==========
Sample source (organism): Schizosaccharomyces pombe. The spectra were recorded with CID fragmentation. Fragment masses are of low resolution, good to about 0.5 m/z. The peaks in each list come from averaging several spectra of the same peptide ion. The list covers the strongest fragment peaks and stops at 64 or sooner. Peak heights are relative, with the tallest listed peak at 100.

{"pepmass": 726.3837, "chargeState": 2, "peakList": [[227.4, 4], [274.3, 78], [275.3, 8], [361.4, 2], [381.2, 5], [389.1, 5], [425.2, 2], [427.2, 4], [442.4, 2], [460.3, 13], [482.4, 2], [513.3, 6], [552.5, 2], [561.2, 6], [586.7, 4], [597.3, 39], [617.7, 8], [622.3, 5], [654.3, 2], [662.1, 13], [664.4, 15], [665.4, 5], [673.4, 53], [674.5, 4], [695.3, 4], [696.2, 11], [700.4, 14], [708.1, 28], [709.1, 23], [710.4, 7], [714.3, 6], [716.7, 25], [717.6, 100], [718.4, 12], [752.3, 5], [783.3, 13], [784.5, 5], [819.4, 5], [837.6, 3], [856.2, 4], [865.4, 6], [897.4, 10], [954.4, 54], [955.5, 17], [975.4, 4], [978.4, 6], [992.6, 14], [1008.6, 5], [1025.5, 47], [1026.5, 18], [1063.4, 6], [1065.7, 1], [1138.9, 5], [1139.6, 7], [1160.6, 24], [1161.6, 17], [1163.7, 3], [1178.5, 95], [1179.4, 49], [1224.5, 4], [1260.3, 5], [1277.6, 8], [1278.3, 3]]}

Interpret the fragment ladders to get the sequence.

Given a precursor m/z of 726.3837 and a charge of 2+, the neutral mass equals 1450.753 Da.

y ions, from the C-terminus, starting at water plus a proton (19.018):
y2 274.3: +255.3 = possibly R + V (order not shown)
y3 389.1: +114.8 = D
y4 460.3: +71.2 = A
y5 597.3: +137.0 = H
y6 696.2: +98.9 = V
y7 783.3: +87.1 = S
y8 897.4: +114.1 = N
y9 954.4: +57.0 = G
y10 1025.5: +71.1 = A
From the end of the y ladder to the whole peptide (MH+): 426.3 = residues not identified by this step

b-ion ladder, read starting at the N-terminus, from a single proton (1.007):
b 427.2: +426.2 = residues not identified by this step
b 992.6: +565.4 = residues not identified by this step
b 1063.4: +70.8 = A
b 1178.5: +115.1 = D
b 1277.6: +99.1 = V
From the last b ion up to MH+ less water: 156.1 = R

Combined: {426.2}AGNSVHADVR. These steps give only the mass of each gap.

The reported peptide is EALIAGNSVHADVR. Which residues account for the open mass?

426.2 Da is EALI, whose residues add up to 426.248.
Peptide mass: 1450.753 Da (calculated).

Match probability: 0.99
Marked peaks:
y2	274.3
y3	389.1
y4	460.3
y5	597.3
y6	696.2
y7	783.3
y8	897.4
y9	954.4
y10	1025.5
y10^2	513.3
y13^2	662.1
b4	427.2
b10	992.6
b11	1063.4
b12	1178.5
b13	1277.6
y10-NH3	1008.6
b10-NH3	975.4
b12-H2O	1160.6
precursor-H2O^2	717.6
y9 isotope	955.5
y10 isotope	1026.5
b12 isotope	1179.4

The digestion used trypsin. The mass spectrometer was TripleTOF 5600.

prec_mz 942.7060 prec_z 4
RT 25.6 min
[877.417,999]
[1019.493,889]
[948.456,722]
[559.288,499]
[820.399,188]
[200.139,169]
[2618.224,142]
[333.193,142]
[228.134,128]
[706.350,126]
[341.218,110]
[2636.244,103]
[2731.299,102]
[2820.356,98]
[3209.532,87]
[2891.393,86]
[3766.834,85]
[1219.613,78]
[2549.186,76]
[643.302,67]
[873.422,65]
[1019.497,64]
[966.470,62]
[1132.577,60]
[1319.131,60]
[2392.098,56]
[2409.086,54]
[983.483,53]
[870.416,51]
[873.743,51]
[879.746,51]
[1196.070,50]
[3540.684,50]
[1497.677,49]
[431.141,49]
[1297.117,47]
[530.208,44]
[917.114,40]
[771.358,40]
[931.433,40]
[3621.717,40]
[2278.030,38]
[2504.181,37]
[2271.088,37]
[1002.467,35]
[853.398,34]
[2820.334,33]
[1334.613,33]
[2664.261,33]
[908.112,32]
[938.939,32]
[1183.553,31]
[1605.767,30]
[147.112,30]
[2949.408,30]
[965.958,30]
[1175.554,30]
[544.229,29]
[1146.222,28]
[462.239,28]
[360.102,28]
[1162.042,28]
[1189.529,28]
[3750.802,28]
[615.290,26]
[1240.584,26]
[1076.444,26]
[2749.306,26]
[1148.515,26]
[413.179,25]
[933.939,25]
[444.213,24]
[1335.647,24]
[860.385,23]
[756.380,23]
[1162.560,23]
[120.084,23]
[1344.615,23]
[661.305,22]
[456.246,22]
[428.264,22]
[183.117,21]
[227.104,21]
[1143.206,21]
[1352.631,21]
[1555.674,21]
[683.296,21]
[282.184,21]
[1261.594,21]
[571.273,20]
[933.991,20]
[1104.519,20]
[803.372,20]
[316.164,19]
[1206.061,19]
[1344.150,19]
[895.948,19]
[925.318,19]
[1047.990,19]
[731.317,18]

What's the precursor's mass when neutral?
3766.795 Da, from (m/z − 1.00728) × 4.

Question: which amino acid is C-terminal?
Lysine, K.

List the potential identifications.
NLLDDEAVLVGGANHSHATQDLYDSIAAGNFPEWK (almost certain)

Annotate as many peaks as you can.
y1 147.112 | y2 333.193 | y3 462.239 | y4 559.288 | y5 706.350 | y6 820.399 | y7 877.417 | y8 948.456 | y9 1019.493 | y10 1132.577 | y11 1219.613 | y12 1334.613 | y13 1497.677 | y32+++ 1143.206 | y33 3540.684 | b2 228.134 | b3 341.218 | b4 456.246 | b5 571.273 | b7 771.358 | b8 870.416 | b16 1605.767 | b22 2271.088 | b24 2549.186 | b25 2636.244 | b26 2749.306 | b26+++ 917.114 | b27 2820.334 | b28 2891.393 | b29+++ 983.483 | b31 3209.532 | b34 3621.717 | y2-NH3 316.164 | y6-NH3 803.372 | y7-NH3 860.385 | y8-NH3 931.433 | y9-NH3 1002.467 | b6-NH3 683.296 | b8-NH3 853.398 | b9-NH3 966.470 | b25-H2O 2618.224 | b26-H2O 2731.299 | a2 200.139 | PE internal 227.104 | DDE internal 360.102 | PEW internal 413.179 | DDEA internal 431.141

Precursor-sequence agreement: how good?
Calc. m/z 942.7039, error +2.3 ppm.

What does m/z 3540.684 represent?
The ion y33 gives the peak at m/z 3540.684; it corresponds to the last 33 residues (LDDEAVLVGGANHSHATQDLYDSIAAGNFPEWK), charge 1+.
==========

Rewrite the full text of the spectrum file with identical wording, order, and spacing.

Sample source (organism): Schizosaccharomyces pombe. The spectra were recorded with CID fragmentation. Fragment masses are of low resolution, good to about 0.5 m/z. The peaks in each list come from averaging several spectra of the same peptide ion. The list covers the strongest fragment peaks and stops at 64 or sooner. Peak heights are relative, with the tallest listed peak at 100.

{"pepmass": 726.3837, "chargeState": 2, "peakList": [[227.4, 4], [274.3, 78], [275.3, 8], [361.4, 2], [381.2, 5], [389.1, 5], [425.2, 2], [427.2, 4], [442.4, 2], [460.3, 13], [482.4, 2], [513.3, 6], [552.5, 2], [561.2, 6], [586.7, 4], [597.3, 39], [617.7, 8], [622.3, 5], [654.3, 2], [662.1, 13], [664.4, 15], [665.4, 5], [673.4, 53], [674.5, 4], [695.3, 4], [696.2, 11], [700.4, 14], [708.1, 28], [709.1, 23], [710.4, 7], [714.3, 6], [716.7, 25], [717.6, 100], [718.4, 12], [752.3, 5], [783.3, 13], [784.5, 5], [819.4, 5], [837.6, 3], [856.2, 4], [865.4, 6], [897.4, 10], [954.4, 54], [955.5, 17], [975.4, 4], [978.4, 6], [992.6, 14], [1008.6, 5], [1025.5, 47], [1026.5, 18], [1063.4, 6], [1065.7, 1], [1138.9, 5], [1139.6, 7], [1160.6, 24], [1161.6, 17], [1163.7, 3], [1178.5, 95], [1179.4, 49], [1224.5, 4], [1260.3, 5], [1277.6, 8], [1278.3, 3]]}

Interpret the fragment ladders to get the sequence.

Given a precursor m/z of 726.3837 and a charge of 2+, the neutral mass equals 1450.753 Da.

y ions, from the C-terminus, starting at water plus a proton (19.018):
y2 274.3: +255.3 = possibly R + V (order not shown)
y3 389.1: +114.8 = D
y4 460.3: +71.2 = A
y5 597.3: +137.0 = H
y6 696.2: +98.9 = V
y7 783.3: +87.1 = S
y8 897.4: +114.1 = N
y9 954.4: +57.0 = G
y10 1025.5: +71.1 = A
From the end of the y ladder to the whole peptide (MH+): 426.3 = residues not identified by this step

b-ion ladder, read starting at the N-terminus, from a single proton (1.007):
b 427.2: +426.2 = residues not identified by this step
b 992.6: +565.4 = residues not identified by this step
b 1063.4: +70.8 = A
b 1178.5: +115.1 = D
b 1277.6: +99.1 = V
From the last b ion up to MH+ less water: 156.1 = R

Combined: {426.2}AGNSVHADVR. These steps give only the mass of each gap.

The reported peptide is EALIAGNSVHADVR. Which residues account for the open mass?

426.2 Da is EALI, whose residues add up to 426.248.
Peptide mass: 1450.753 Da (calculated).

Match probability: 0.99
Marked peaks:
y2	274.3
y3	389.1
y4	460.3
y5	597.3
y6	696.2
y7	783.3
y8	897.4
y9	954.4
y10	1025.5
y10^2	513.3
y13^2	662.1
b4	427.2
b10	992.6
b11	1063.4
b12	1178.5
b13	1277.6
y10-NH3	1008.6
b10-NH3	975.4
b12-H2O	1160.6
precursor-H2O^2	717.6
y9 isotope	955.5
y10 isotope	1026.5
b12 isotope	1179.4

The digestion used trypsin. The mass spectrometer was TripleTOF 5600.

prec_mz 942.7060 prec_z 4
RT 25.6 min
[877.417,999]
[1019.493,889]
[948.456,722]
[559.288,499]
[820.399,188]
[200.139,169]
[2618.224,142]
[333.193,142]
[228.134,128]
[706.350,126]
[341.218,110]
[2636.244,103]
[2731.299,102]
[2820.356,98]
[3209.532,87]
[2891.393,86]
[3766.834,85]
[1219.613,78]
[2549.186,76]
[643.302,67]
[873.422,65]
[1019.497,64]
[966.470,62]
[1132.577,60]
[1319.131,60]
[2392.098,56]
[2409.086,54]
[983.483,53]
[870.416,51]
[873.743,51]
[879.746,51]
[1196.070,50]
[3540.684,50]
[1497.677,49]
[431.141,49]
[1297.117,47]
[530.208,44]
[917.114,40]
[771.358,40]
[931.433,40]
[3621.717,40]
[2278.030,38]
[2504.181,37]
[2271.088,37]
[1002.467,35]
[853.398,34]
[2820.334,33]
[1334.613,33]
[2664.261,33]
[908.112,32]
[938.939,32]
[1183.553,31]
[1605.767,30]
[147.112,30]
[2949.408,30]
[965.958,30]
[1175.554,30]
[544.229,29]
[1146.222,28]
[462.239,28]
[360.102,28]
[1162.042,28]
[1189.529,28]
[3750.802,28]
[615.290,26]
[1240.584,26]
[1076.444,26]
[2749.306,26]
[1148.515,26]
[413.179,25]
[933.939,25]
[444.213,24]
[1335.647,24]
[860.385,23]
[756.380,23]
[1162.560,23]
[120.084,23]
[1344.615,23]
[661.305,22]
[456.246,22]
[428.264,22]
[183.117,21]
[227.104,21]
[1143.206,21]
[1352.631,21]
[1555.674,21]
[683.296,21]
[282.184,21]
[1261.594,21]
[571.273,20]
[933.991,20]
[1104.519,20]
[803.372,20]
[316.164,19]
[1206.061,19]
[1344.150,19]
[895.948,19]
[925.318,19]
[1047.990,19]
[731.317,18]

What's the precursor's mass when neutral?
3766.795 Da, from (m/z − 1.00728) × 4.

Question: which amino acid is C-terminal?
Lysine, K.

List the potential identifications.
NLLDDEAVLVGGANHSHATQDLYDSIAAGNFPEWK (almost certain)

Annotate as many peaks as you can.
y1 147.112 | y2 333.193 | y3 462.239 | y4 559.288 | y5 706.350 | y6 820.399 | y7 877.417 | y8 948.456 | y9 1019.493 | y10 1132.577 | y11 1219.613 | y12 1334.613 | y13 1497.677 | y32+++ 1143.206 | y33 3540.684 | b2 228.134 | b3 341.218 | b4 456.246 | b5 571.273 | b7 771.358 | b8 870.416 | b16 1605.767 | b22 2271.088 | b24 2549.186 | b25 2636.244 | b26 2749.306 | b26+++ 917.114 | b27 2820.334 | b28 2891.393 | b29+++ 983.483 | b31 3209.532 | b34 3621.717 | y2-NH3 316.164 | y6-NH3 803.372 | y7-NH3 860.385 | y8-NH3 931.433 | y9-NH3 1002.467 | b6-NH3 683.296 | b8-NH3 853.398 | b9-NH3 966.470 | b25-H2O 2618.224 | b26-H2O 2731.299 | a2 200.139 | PE internal 227.104 | DDE internal 360.102 | PEW internal 413.179 | DDEA internal 431.141

Precursor-sequence agreement: how good?
Calc. m/z 942.7039, error +2.3 ppm.

What does m/z 3540.684 represent?
The ion y33 gives the peak at m/z 3540.684; it corresponds to the last 33 residues (LDDEAVLVGGANHSHATQDLYDSIAAGNFPEWK), charge 1+.